“Hugh would be great in the role of Hedwig; I know him, I’ve worked with him,” says Chase. “But maybe they should have cast Hedwig 50-50 with a trans performer and announced that performer’s name at the same time. There were ways of positioning [Sheridan’s casting]. It did feel very tone deaf.”
Chase was in fact invited to audition as Hedwig in the ill-fated Sydney production and learned all the lines, but pulled out when she realised the Hedwig season would have been too close to her commitment to Triple X. Chase says she came to understand the role was only that of understudy.
“It was only a two-week rehearsal period [but] Hedwig is a massive Hamlet kind of role; you basically never leave the stage,” says Chase. “It’s grueling emotionally and vocally. The producers said everyone was welcome to audition, and I believe that, I think they would have been very responsive.
“What wasn’t taken into account is, if you’re casting Hugh, you need to give the trans community time to get up to that level because we just don’t get any roles. I work in nightclubs, I have a rock and roll voice, I can do it, but at that level?
“I don’t think it’s necessarily understood, the pressures trans people are under. You’ve got to set it up to allow us to win. For that [role], I didn’t feel I could win. It’s a role that crucifies my soul.”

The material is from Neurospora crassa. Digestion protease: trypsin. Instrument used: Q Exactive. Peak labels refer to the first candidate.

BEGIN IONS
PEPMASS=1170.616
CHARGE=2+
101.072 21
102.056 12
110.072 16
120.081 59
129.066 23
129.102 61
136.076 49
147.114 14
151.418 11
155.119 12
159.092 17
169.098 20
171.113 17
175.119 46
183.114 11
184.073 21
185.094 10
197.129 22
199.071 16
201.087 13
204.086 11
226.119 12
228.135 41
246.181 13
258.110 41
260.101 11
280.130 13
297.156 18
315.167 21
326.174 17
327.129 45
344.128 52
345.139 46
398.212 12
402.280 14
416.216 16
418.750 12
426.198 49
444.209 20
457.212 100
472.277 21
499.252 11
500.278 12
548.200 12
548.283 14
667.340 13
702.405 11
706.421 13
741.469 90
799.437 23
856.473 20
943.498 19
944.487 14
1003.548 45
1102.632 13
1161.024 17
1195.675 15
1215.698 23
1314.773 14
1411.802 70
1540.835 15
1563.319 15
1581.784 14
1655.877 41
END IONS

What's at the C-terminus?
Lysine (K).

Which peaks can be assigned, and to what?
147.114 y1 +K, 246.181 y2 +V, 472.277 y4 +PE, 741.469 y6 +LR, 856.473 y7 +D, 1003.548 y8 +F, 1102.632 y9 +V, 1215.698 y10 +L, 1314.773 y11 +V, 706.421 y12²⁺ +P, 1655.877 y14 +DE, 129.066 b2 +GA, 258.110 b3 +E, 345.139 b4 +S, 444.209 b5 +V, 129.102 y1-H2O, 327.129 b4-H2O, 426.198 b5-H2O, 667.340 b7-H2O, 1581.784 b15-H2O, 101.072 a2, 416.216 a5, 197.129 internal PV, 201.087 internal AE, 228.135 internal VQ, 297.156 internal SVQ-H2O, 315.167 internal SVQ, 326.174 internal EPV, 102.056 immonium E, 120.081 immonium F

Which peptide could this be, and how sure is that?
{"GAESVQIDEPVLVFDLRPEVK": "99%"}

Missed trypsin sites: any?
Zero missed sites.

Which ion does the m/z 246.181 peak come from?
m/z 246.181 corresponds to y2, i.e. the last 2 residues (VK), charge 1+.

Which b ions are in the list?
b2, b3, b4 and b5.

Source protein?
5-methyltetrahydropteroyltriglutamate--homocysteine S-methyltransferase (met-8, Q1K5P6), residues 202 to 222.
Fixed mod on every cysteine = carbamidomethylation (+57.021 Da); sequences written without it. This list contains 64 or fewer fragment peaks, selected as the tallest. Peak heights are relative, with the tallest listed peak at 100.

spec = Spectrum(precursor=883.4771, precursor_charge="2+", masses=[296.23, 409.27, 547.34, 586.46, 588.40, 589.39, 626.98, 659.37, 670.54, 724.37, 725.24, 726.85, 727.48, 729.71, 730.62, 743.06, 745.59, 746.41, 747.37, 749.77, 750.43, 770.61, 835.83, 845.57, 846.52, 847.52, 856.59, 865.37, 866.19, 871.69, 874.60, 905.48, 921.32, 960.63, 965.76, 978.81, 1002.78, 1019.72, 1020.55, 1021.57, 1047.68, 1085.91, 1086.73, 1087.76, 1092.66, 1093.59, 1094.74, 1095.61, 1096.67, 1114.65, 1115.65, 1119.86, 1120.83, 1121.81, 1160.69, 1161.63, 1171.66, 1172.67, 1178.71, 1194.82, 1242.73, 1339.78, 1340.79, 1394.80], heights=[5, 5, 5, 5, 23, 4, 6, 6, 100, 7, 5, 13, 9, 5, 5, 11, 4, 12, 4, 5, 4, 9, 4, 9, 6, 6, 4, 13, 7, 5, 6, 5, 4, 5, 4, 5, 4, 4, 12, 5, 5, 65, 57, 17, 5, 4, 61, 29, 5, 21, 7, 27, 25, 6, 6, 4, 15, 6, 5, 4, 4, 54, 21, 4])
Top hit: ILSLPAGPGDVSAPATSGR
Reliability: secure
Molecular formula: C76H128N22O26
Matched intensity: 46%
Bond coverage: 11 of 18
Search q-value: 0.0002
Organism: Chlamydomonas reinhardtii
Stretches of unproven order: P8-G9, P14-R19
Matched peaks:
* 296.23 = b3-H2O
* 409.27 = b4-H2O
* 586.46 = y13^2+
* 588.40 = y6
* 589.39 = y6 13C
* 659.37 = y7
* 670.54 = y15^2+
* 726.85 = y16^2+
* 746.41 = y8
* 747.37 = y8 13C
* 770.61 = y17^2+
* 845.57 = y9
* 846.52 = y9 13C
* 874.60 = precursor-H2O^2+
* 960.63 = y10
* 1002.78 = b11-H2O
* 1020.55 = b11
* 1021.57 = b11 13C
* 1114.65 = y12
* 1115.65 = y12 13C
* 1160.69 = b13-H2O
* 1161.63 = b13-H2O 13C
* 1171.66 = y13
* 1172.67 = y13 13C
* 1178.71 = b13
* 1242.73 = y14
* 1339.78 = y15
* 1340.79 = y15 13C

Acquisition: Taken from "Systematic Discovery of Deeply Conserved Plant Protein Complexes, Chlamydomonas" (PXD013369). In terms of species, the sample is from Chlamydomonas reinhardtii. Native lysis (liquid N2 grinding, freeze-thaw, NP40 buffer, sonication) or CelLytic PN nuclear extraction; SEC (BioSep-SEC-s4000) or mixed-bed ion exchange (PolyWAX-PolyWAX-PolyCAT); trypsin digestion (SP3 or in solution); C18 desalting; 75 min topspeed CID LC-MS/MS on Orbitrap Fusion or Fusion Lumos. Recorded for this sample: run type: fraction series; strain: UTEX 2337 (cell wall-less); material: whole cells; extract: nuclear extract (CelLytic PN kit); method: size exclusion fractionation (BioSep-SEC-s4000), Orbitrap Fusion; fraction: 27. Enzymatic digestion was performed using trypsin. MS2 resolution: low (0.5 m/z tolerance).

Hugh Sheridan in a promotional image for Hedwig and the Angry Inch. Photo supplied
A former star of Packed to the Rafters on television, Sheridan, 35, wrote in News Corporation’s Stellar magazine in October last year  that he had been told it would hurt his acting career if people thought he was gay or bisexual. The coming out essay declared he had slept with men and women but eschewed sexuality labels.
But Sheridan “has the privilege of being on a long-running soap,” counters Chase. “I’ve never had that privilege, not even had the opportunity to work [on screen and previously on the mainstage]. That’s what a lot of the furious response is about. It feels annoying and wrong when people want to just float in and take the juicy roles. They haven’t done the work and suffered. When do we get our chance?”
Over the years, Hedwig has been played by various cisgendered men, some identifying as gay, as well as by the female actors Ally Sheedy and Lena Hall. When the Sydney production was cancelled, Hedwig co-creator John Cameron Mitchell, who played the original Hedwig on stage and screen, and writer Stephen Trask issued a statement saying the character should be “open to anyone who can tackle it and, more importantly, anyone who needs it”.
“The character does go on a gender journey, but it is sparked by a coerced, non-consensual surgery,” their statement read.
“Though we’ve always been so pleased to hear trans folks find resonance in the character’s journey to find his/herself, it’s really through drag and performance that Hedwig does so, creating a persona that is ‘more than a woman or a man’ and making ‘something beautiful and new’ out of trauma. Drag is a mask available to all and that’s why anyone should be able to play Hedwig.”